Although there is strong support among the general public for providing insanity acquittees with mental health treatment, it is also believed that insanity acquittees should be punished when they break the law. Prior studies of the lengths of confinement of insanity acquittees have yielded inconsistent results. This article draws upon a large-scale, multistate study of insanity pleas to explore the question: Is society able to withhold punishment against persons acquitted of criminal charges due to insanity? Results indicate that offense seriousness is a more important factor than mental disorder in determining the lengths of confinement of persons found Not Guilty by Reason of Insanity and that persons found guilty are more likely to be released without ever having been confined than persons acquited by reason of insanity. Implications for invoking offense seriousness as a primary criterion in assessments of dangerousness are discussed.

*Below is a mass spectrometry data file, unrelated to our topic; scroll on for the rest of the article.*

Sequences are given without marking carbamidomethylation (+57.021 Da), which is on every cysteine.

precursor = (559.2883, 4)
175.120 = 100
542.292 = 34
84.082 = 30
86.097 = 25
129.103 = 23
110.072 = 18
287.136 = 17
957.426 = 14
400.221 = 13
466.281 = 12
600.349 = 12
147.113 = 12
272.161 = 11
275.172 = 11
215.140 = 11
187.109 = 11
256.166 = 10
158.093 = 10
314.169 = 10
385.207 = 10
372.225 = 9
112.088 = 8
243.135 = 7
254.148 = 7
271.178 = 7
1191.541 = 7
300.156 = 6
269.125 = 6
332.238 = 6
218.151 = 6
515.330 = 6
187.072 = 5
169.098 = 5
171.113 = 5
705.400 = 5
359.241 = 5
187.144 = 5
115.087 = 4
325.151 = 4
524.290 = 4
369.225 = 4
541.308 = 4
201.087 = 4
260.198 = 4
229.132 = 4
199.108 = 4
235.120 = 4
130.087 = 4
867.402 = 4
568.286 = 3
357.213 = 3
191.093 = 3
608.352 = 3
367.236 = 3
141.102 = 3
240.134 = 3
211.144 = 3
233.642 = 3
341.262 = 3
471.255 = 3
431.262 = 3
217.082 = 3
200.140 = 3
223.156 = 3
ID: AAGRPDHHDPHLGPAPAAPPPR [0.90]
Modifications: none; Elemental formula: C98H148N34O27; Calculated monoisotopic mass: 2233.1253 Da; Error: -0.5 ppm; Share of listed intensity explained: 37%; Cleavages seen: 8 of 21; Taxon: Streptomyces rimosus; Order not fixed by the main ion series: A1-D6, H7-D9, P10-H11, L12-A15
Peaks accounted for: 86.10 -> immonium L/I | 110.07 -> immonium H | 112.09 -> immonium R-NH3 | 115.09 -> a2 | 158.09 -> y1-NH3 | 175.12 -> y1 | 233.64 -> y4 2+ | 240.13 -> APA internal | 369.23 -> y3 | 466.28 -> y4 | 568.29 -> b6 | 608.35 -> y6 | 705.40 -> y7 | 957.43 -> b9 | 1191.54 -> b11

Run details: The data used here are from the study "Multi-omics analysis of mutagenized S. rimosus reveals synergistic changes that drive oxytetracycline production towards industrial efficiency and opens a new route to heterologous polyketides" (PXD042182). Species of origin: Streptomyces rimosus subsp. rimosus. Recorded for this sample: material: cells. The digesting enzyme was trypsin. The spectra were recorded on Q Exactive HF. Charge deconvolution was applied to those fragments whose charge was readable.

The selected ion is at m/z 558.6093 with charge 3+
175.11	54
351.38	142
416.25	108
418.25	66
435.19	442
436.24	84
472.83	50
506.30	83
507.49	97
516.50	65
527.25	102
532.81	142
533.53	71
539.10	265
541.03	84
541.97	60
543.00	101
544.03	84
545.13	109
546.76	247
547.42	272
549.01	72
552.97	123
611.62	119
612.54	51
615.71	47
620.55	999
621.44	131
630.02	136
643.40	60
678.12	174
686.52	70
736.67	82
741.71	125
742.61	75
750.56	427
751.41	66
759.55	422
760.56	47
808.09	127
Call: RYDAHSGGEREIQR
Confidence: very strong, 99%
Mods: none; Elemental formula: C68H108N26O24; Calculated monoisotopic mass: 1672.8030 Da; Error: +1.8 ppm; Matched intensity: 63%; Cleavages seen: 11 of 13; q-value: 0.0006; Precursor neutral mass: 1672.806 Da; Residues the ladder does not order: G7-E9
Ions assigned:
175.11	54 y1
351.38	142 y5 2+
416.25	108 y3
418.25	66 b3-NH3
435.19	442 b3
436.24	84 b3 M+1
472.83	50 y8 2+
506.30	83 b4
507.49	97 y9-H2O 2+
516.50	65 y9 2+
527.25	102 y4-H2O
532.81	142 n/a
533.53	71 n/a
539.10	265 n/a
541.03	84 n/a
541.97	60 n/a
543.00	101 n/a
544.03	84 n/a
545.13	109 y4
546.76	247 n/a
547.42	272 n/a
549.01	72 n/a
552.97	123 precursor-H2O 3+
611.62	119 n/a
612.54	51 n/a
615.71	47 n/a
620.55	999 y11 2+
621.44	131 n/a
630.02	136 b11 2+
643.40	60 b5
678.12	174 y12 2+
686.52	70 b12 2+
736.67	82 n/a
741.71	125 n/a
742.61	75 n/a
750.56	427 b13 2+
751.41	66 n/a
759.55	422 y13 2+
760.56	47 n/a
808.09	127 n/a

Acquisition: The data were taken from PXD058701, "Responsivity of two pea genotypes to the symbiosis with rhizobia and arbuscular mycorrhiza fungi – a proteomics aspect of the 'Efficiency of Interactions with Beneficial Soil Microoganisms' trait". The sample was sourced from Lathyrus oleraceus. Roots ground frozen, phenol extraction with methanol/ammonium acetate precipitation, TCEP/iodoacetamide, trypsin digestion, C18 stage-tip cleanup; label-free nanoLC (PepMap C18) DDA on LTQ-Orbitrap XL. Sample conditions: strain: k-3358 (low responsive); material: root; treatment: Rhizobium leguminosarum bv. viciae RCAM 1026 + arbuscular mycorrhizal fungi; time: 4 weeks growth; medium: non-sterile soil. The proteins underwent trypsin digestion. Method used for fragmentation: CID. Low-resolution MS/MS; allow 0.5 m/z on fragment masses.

|Original language||English (US)|
|Number of pages||14|
|Journal||Law and human behavior|
|State||Published - Aug 1 1995|
All Science Journal Classification (ASJC) codes
- Arts and Humanities (miscellaneous)
- Psychiatry and Mental health